give me a call!
Love – carefree as in Rococo paintings or intense as in Romanticism, with a happy ending as in a fairy tale or without a happy ending as in Romeo and Juliet. Ballads were the way to express love in the Middle Ages; now we have pop songs. But love has always been a touchy subject, because it concerns each and every one of us – no matter the time period. How many of us have never sat by a cell phone, impatiently waiting for a call or a longed-for text from that one person, a loved one? It’s safe to say most of us have had that experience – maybe even more than once or twice.
Let’s take a closer look at pop, namely pop art and pop music. Do famous artist portraying the adventures of love – such as Roy Lichtenstein – and pop music icons such as Beyoncé and Lady Gaga have anything in common? Turns out they do, and its…a phone!
Roy Lichtenstein, the king of pop art, introduced a completely new perspective on love in art by choosing to stuff his love dramas into colorful, comic-book frames that perfectly reflect the 1960s lifestyle. In his paintings, we see modern women, with fashionable hairstyles and characteristic eye lines, who experience the same emotional dilemmas as their mothers and grandmothers before them. The main difference, however, is that instead of writing love letters or waiting for the return of their loved one, they pick up the phone and call. A concerned blonde says: “Oh, Jeff … I love you, too … but …” – and we don’t quite know what stands in the way of that love. Then there’s a ginger girl who reluctantly accepts something: “Ohhh … alright …”, but we can tell it’s not what she expected.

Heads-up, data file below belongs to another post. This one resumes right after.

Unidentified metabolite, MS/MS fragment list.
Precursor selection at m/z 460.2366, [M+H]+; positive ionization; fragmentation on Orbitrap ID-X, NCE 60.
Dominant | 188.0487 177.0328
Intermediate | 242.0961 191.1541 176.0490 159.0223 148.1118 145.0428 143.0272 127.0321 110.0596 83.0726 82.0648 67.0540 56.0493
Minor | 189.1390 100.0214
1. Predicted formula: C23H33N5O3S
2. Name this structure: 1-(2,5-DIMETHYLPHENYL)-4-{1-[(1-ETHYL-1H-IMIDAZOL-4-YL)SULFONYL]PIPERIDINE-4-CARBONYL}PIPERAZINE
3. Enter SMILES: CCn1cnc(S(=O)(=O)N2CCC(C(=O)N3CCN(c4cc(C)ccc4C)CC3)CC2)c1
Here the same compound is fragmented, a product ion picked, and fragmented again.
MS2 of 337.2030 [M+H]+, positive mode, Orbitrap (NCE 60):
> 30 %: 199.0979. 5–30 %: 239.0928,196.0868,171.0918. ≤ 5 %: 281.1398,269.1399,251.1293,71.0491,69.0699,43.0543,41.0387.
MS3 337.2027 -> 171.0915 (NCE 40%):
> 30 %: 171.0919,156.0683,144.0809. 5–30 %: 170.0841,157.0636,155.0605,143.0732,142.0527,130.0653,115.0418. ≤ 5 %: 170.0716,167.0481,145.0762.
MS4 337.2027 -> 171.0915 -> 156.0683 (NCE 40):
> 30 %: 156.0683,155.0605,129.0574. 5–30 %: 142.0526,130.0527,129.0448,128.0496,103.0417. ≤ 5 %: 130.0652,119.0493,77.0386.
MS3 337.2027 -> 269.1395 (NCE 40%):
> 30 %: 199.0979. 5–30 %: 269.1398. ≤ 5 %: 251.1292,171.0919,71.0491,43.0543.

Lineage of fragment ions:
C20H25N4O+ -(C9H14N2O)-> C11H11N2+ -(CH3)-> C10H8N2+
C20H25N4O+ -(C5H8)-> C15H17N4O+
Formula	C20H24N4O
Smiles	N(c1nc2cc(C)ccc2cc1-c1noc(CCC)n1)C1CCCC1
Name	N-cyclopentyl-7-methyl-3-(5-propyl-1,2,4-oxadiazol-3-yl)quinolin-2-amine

Roy Lichtenstein shows love devoid of its centuries-long pathos. There’s nothing sublime about the sadness or disappointment of crying women, who are suddenly shown in a comic-like way that brings them closer to an advertising poster. And what does pop music have to do with all this?
Watching Beyoncé’s Why Don’t You Love Me music video, the association with the comic portraits of Lichtenstein’s women comes to mind almost immediately. With a 1950s allure and smeared in ink, a crying Beyoncé holds the receiver asking the person on the other end: why don’t you love me? And just like in Lichtenstein’s paintings, we never find out the answer.
Another music video that immediately comes to mind is Lady Gaga’s Telephone where the singer, wearing a blonde wig like the heroines of Lichtenstein’s paintings, topped off with an over-the-top makeup, not only talks on the phone, but is also in the middle of cooking a meal. Throughout the video, she shows food products in a way that makes it an obvious nod to pop art – for example, a can of Warhol’s Campbell Soup. Still, what sets the girl from the video apart from Lichtenstein’s works, is her attitude towards the person she’s talking to – she tells them, without beating around the bush, that she has no time for them.
Even though decades have passed since Lichtenstein’s works first came to light, the phone is still a witness of all sorts of love stories, and perhaps even more now than in the 1960s – anyone who uses instant messaging and dating apps knows that. If anything, it proves just how close art and everyday life can be!
transl. Jakub Majchrzak